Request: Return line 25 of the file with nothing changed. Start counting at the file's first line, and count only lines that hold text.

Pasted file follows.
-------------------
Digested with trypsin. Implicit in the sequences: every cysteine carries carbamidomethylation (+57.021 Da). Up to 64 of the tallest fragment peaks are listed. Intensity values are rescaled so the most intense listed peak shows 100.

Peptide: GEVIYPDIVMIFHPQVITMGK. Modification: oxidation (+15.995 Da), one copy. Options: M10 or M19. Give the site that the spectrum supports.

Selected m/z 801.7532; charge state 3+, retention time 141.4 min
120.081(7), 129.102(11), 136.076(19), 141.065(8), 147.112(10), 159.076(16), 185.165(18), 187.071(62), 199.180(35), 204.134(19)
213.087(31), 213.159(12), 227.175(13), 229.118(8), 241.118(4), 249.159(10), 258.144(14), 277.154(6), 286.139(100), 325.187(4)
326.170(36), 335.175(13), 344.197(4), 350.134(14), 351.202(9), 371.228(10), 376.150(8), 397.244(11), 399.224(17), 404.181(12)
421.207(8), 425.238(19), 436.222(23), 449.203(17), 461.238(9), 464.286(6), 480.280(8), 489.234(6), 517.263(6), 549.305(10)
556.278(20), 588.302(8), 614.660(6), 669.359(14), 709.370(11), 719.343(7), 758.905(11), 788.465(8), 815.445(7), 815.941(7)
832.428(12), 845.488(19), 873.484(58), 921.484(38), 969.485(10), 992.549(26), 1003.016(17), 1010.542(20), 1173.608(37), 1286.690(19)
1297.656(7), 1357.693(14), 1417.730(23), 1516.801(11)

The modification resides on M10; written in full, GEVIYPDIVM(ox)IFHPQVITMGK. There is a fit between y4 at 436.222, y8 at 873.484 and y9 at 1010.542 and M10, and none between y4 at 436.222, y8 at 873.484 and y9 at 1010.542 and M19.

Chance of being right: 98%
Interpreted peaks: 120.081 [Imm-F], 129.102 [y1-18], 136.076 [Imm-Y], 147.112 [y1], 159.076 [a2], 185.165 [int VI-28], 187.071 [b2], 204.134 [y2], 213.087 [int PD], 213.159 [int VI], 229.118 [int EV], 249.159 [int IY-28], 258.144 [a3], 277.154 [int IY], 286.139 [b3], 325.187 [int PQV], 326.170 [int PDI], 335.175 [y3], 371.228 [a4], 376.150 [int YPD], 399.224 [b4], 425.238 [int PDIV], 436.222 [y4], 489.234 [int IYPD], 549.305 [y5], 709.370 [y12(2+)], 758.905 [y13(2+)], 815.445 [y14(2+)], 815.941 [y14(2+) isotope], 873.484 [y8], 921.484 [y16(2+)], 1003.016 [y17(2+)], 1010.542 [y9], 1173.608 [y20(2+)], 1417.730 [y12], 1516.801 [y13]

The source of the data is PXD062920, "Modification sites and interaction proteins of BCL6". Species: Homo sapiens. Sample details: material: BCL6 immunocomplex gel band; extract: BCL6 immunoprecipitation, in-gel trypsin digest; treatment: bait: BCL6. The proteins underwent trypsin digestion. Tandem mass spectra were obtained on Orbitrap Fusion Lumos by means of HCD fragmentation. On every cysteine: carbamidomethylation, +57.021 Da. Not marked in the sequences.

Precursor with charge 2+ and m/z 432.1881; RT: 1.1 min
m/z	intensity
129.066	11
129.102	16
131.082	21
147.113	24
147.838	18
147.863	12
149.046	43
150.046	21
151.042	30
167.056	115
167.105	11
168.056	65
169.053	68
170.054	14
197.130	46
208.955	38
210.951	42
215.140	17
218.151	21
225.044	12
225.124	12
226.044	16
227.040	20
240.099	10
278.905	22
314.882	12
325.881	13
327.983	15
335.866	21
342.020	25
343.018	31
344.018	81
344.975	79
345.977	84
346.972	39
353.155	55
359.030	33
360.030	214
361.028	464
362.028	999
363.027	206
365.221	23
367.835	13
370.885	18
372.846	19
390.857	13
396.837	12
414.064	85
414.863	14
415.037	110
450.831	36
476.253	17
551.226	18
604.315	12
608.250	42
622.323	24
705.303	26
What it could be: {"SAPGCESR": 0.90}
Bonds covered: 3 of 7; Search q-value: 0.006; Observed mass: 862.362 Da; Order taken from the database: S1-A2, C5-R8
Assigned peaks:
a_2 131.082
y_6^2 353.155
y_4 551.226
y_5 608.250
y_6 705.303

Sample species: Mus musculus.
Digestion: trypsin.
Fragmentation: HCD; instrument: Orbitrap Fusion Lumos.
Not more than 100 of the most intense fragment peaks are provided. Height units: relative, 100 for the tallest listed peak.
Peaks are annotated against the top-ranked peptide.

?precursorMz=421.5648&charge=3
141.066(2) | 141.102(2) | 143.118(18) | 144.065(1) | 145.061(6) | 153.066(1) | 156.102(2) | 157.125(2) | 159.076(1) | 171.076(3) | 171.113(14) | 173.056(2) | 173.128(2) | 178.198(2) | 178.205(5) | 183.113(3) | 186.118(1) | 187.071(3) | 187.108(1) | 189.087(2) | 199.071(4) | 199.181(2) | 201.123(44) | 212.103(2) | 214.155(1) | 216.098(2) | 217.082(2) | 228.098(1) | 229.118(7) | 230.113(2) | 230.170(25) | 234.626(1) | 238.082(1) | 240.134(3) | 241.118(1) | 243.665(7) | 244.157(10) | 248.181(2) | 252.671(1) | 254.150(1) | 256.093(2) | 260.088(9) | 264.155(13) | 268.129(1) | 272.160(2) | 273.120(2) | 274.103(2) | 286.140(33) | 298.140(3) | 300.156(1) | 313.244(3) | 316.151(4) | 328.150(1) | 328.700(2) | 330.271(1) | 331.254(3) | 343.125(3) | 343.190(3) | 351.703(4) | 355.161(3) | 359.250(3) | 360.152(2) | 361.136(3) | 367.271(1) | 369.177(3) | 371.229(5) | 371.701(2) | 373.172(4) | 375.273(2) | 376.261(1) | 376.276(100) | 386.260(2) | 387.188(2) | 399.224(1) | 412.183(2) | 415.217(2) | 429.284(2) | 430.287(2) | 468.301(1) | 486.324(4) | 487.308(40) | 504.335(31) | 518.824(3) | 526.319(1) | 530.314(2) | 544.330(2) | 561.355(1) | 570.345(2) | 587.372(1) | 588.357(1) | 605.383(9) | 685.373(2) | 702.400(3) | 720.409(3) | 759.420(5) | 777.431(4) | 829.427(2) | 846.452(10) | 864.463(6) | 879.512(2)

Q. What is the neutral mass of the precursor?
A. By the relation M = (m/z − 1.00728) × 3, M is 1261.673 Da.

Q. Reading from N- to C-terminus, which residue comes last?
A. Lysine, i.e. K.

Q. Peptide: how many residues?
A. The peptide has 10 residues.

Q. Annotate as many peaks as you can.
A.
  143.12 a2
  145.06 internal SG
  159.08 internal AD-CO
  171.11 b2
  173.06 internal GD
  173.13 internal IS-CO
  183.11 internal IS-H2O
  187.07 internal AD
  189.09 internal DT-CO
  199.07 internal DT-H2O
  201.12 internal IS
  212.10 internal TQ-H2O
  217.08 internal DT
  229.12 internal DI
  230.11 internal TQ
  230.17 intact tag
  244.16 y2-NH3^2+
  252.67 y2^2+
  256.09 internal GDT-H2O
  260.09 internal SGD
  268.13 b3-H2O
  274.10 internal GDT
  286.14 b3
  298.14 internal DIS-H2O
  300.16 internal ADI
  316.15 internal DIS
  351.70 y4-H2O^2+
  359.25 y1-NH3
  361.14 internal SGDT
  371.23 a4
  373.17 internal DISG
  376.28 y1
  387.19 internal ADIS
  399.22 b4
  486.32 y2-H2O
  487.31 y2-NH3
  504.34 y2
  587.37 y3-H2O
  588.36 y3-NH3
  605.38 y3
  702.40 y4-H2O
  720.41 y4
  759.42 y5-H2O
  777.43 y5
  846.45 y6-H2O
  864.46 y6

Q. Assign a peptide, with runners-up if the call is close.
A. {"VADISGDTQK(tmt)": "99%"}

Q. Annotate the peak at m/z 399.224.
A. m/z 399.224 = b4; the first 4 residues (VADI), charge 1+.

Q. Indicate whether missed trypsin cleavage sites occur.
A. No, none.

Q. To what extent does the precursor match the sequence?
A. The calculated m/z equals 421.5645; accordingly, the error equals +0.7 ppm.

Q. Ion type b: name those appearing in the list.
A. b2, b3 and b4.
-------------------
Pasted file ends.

151.042	30